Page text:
Science Policy For All

Because science policy affects everyone.

Science Policy Around the Web – November 14, 2014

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By: Nicholas Jury, Ph.D

Photo Credit: Lester V. Bergman/Corbis


Mental Health

Recent evidence linking gut microbes and mental disorders grab neuroscientists’ attention

Dietary supplement companies selling “probiotics” have often claimed that adding them to a diet can enhance the overall mental health of an individual. Even though these gut-derived microbes are readily available over-the-counter, neuroscientists are not completely sold on their utility. However, recent pre-clinical studies have provided some evidence linking mental conditions such as autism and depression to the gut microbiome. These studies have spurred new interest in the potential connection between the “gut-brain axis.”

More than $1 million has been spent this year by the National Institute of Mental Health on research projects investigating the connection between the gut microbiome and the brain. Furthermore, John Cryan at the University of College Cork in Ireland will present evidence linking gut microbes to depression-like behavior in mice at the Society for Neuroscience Annual Meeting in Washington, D.C. His study demonstrated that mice that were born via caesarean section acted in a more depressed-like manner when compared to mice that were born vaginally. “The microbiome is likely to have its greatest impact on early life,” said Cryan.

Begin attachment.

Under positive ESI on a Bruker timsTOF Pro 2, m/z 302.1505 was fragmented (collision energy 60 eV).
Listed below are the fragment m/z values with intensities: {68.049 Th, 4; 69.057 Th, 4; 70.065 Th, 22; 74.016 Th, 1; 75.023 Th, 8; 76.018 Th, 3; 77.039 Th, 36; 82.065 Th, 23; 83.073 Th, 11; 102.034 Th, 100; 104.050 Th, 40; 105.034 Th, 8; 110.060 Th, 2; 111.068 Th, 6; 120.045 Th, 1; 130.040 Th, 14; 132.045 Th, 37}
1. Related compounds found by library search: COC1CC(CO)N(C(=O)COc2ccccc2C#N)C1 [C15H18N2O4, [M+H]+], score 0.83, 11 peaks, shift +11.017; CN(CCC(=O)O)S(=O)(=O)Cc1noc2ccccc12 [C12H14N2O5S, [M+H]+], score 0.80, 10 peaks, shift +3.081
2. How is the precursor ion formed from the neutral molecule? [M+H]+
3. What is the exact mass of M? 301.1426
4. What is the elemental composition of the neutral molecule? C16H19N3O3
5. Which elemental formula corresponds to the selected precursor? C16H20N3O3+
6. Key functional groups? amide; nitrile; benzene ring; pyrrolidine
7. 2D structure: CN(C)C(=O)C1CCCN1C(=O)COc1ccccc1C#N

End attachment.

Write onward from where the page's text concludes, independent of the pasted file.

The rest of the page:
Another study conducted in mice demonstrated a potential link between autism-like symptoms and the gut microbe Bacteroides fragilis. Mice with autism-like symptoms were fed these gut bacteria and symptoms ceased. Furthermore, this same group found that the mice with autism-like symptoms had high levels of a bacterial metabolite, and that injecting this metabolite into normal mice caused them to exhibit autism-like symptoms.

These pre-clinical studies provide some evidence of the interaction between our gut microbiome and the brain, and the potential therapeutic utility of probiotics in mental health disorders.

(Sara Reardon, Nature)


Federal Science Policy – Regulatory

The 21st century cures initiative drums up bipartisan support on Capitol Hill

Amidst the partisan rancor and gridlock on Capitol Hill, there appears to be some resemblance of bipartisanship with a new biomedical legislative priority. The 21st Century Cures Initiative aims to reduce unnecessary regulation and decrease the time to bring new biological and pharmacological treatments to market. Specifically, the initiative could address regulation regarding clinical trials and institutional review boards. The initiative was conceived by two unlikely bedfellows on the House Energy and Commerce Committee: a conservative, Representative Fred Upton (R-MI), chairman, and a liberal Representative Diana DeGette (D-CO). The first draft of the legislation is expected to be announced at the beginning of the 114th Congress.

(Kelly Servick,  ScienceInsider)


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Written by sciencepolicyforall

November 14, 2014 at 11:12 pm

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